Company Officer Can Make Fire Attack More Effective

Company Officer Can Make Fire Attack More Effective

DEPARTMENTS

The Volunteers Corner

DICK SYLVIA

At best, fire fighting is a physically demanding job, but there are times when it need not be as difficult as it is. An alert company officer can often make the going easier for his men—particularly at fires in dwellings and small to medium-size stores.

While the chief in command of a fire must develop appropriate strategy for his companies to attack a fire effectively with minimum physical punishment, the company officer is the man who has the duty to recognize when the going is rougher than it should be. Furthermore, the company officer has the responsibility for alerting his chief to difficulties his men have encountered and for alleviating those problems that can be minimized by actions of the men in his company.

One sure indication that a company is heading into trouble is the failure to advance its hose line. Frequently this is the result of lack of proper ventilation when a company is trying to move into a building with a fog line. When the fog is applied at the right place, there is a tremendous development of steam and as the water expands into steam at about a 1600 to 1 ratio, the superheated fire gases surge for what is sometimes the only available sizable opening—the door the fire fighters have entered.

Ventilate at once: The result is that the men hold their position with difficulty or may even have to back out. The reason for this is lack of ventilation. In some cases, the engine company officer must request the chief, hopefully by walkie-talkie, to have a ladder company (or other men if there is no ladder company) ventilate from the outside ahead of the fog stream. This ventilation will let the advancing fog stream push the fire gases and steam out of the building so that extinguishment can proceed with minimum physical difficulty.

But there also are times when the company officer can take care of the situation himself. Perhaps all that is needed is to order a fire fighter to go around the building and open a door or window to provide adequate ventilation. There are other situations when it is possible to reach a window or door from inside and obtain additional ventilation. At this time we are not discussing vertical ventilation, which requires more manpower.

Even when the fire has been darkened down, the inside atmosphere can be extremely hot and smoky, making it uncomfortable to work and difficult to see. To alleviate this condition, project a fog stream through an open window or doorway. Adjust the fog pattern and place the nozzle so that the fog pattern will almost fill the width of the opening while the nozzle is a few feet back from the opening.

This operation will move a tremendous volume of smoke and steam to the outside and conditions inside will become noticeably more comfortable in a couple of minutes. The alert officer will take this action to make his men more comfortable while completing suppression of the fire. When there is no need to be uncomfortable, a good company officer will take advantage of any opportunity to improve the working conditions.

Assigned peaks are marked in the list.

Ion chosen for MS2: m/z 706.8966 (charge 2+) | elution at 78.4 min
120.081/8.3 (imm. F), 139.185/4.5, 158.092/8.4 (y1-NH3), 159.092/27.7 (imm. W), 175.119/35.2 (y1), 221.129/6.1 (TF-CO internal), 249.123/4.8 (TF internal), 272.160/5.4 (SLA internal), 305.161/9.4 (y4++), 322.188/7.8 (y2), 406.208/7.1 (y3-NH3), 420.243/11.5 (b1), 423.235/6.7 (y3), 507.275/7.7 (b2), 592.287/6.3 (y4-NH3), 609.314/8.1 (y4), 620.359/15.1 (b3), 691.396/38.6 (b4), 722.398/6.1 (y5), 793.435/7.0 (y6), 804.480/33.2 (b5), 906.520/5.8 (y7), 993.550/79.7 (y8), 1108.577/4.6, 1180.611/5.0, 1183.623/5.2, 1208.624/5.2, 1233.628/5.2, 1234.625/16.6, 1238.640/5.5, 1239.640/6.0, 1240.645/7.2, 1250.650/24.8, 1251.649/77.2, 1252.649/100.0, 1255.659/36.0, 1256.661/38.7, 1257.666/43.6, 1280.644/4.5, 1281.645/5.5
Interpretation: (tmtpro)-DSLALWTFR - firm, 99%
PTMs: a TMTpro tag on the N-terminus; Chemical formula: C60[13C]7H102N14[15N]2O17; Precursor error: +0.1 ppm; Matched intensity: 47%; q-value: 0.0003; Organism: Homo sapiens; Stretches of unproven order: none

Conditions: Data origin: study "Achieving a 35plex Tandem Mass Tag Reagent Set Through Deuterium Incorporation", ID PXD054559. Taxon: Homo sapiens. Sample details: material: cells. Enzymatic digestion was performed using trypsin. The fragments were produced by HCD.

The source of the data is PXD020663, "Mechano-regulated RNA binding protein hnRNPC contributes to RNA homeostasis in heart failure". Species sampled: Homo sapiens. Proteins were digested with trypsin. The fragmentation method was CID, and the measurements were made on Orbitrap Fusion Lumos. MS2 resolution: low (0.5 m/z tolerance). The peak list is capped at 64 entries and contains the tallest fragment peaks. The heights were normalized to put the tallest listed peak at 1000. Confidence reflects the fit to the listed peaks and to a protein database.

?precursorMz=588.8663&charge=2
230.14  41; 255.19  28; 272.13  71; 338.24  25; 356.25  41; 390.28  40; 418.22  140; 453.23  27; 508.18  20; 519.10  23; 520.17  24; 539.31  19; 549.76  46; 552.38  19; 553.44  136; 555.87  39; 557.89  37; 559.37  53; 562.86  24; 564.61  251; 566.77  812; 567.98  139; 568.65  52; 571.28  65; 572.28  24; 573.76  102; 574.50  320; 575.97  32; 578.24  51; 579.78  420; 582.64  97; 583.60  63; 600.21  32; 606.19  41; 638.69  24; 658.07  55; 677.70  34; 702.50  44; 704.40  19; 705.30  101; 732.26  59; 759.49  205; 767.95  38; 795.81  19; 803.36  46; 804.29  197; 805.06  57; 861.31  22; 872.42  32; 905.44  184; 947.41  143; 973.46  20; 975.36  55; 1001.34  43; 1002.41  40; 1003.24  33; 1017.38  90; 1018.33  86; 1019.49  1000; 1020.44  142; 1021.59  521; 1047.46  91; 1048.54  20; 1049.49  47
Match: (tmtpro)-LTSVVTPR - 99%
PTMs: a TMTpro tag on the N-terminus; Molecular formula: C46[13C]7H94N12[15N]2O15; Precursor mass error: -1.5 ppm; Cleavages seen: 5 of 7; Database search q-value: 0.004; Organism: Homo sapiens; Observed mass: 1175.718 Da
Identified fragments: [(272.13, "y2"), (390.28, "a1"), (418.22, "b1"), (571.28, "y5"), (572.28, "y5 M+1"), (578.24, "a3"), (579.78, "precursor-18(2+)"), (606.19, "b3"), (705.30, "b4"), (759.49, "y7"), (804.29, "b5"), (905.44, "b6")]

The second line: When a hose line cannot advance, the reason may be that it lacks sufficient volume to control the fire. Remember, any water application on fire must be large enough in gpm to take more Btu out of the fire than the fire is generating. The fire will continue to burn as long as it generates more Btu than the water application is removing.

The company officer must quickly recognize the failure of his hose line to subdue fire and immediately act to get more water on the fire. This is the reason for having a backup line. This second line may add sufficient gpm to the attack to make it successful. The officer must not let false pride stand in the way of getting the second line into operation. There is no point in a company holding its position alone and taking a beating when the object of any fire attack is to extinguish fire as rapidly as possible. Once the fire is out, all other problems become minimal.

ChieFs responsibility: When a hose line is unable to advance, the chief officer should become aware of it, either through a report initiated by the company officer, by observation, or by questioning the company officer by radio about his progress.

If the initial attack is with 1 ½ -inch lines, one of them should be a backup for the attack line. This backup line is readily available for the chief to order to help the first line if the officer on the second line has not already done so either at the request of the first officer or on his own initiative.

Whenever manpower permits, it also is advisable to stretch a 2 1/2-inch line to back up an attack with l 1/2-inch lines. This gives the chief a much more powerful line to add to the attack the moment its use is indicated. The company officer on the initial attack line also should keep in mind that the heavier line is available and should not hesitate to ask for it when necessary.

Asking for the larger line when it is needed should be regarded as a mark of competence on the part of the officer requesting it. It shows that he is thinking both of the success of the fire attack and the welfare of his men, who will do the job better with less physical exhaustion with the additional help.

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